In higher learning, such as in the teaching of Dharma-shastra (“Righteousness Science”), the most popular and useful method was catechism—the pupil asking questions and the teacher discoursing at length on the topics referred to him. Memorization, however, played the greatest role. The introduction of Buddhist influences By about the end of the 6th century bce, the Vedic rituals and sacrifices had gradually developed into a highly elaborate cult that profited the priests but antagonized an increasing section of the people.

Education became generally confined to the Brahmans, and the upanayana was being gradually discarded by the non-Brahmans. The formalism and exclusiveness of the Brahmanic system was largely responsible for the rise of two new religious orders, Buddhism and Jainism. Neither of them recognized the authority of the Vedas, and both challenged the exclusive claims of the Brahmans to priesthood. They taught through the common language of the people and gave education to all, irrespective of caste, creed, or sex. Buddhism also introduced the monastic system of education.

Monasteries attached to Buddhist temples served the double purpose of imparting education and of training persons for priesthood. A monastery, however, educated only those who were its members. It did not admit day scholars and thus did not cater to the needs of the entire population. Meanwhile, significant developments were taking place in the political field that had repercussions on education. The establishment of the imperialistic Nanda dynasty about 413 bce and then of the even stronger Mauryas some 40 years later shook the very foundations of the Vedic structure of life, culture, and polity.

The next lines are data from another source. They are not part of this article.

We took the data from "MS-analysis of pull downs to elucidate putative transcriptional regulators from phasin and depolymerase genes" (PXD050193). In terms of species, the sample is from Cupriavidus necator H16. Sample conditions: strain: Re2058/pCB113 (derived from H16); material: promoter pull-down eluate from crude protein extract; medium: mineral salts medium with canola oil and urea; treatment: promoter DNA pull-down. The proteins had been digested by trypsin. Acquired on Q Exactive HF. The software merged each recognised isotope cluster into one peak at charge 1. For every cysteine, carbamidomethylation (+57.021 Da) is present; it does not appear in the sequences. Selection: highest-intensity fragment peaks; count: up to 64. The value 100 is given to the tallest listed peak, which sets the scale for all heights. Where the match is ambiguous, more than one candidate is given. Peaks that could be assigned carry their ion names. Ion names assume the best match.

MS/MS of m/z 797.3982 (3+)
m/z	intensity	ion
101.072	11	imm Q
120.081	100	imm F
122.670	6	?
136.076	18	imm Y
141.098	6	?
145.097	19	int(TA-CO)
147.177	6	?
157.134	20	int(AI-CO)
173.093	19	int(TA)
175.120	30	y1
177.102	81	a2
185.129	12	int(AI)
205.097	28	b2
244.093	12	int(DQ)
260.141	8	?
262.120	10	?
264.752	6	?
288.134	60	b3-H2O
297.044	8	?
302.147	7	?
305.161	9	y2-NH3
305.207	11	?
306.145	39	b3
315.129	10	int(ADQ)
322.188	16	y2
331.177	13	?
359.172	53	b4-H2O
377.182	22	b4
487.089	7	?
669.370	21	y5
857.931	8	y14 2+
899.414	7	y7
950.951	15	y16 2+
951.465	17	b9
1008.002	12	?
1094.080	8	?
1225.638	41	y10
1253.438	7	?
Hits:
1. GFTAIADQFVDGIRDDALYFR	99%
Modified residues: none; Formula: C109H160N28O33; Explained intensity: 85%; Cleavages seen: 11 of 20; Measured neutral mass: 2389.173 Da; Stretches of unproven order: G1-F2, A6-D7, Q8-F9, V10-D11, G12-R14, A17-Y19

The Brahmans in large numbers gave up their ancient occupation of teaching in their forest retreats and took to all sorts of occupations, the Kshatriyas abandoned their ancient calling as warriors, and the Shudras, in their turn, rose from their servile occupations. These forces produced revolutionary changes in education. Schools were established in growing towns, and even day scholars were admitted. Studies were chosen freely and not according to caste. Taxila had already acquired an international reputation in the 6th century bce as a centre of advanced studies and now improved upon it.

It did not possess any college or university in the modern sense of the term, but it was a great centre of learning with a number of famous teachers, each having a school of his own. In the 3rd century bce Buddhism received a great impetus under India’s most celebrated ruler, Ashoka. After his death, Buddhism evoked resistance, and a counterreformation in Hinduism began in the country. About the 1st century ce there was also a widespread lay movement among both Buddhists and Hindus.

As a result of these events, Buddhist monasteries began to undertake secular as well as religious education, and there began a large growth of popular elementary education along with secondary and higher learning. CLASSICAL INDIA The 500 years from the 4th century CE to the close of the 8th, under the Guptas and Harsha and their successors, is a remarkable period in Indian history. It was the age of the universities of Nalanda and Valabhi and of the rise of Indian sciences, mathematics, and astronomy.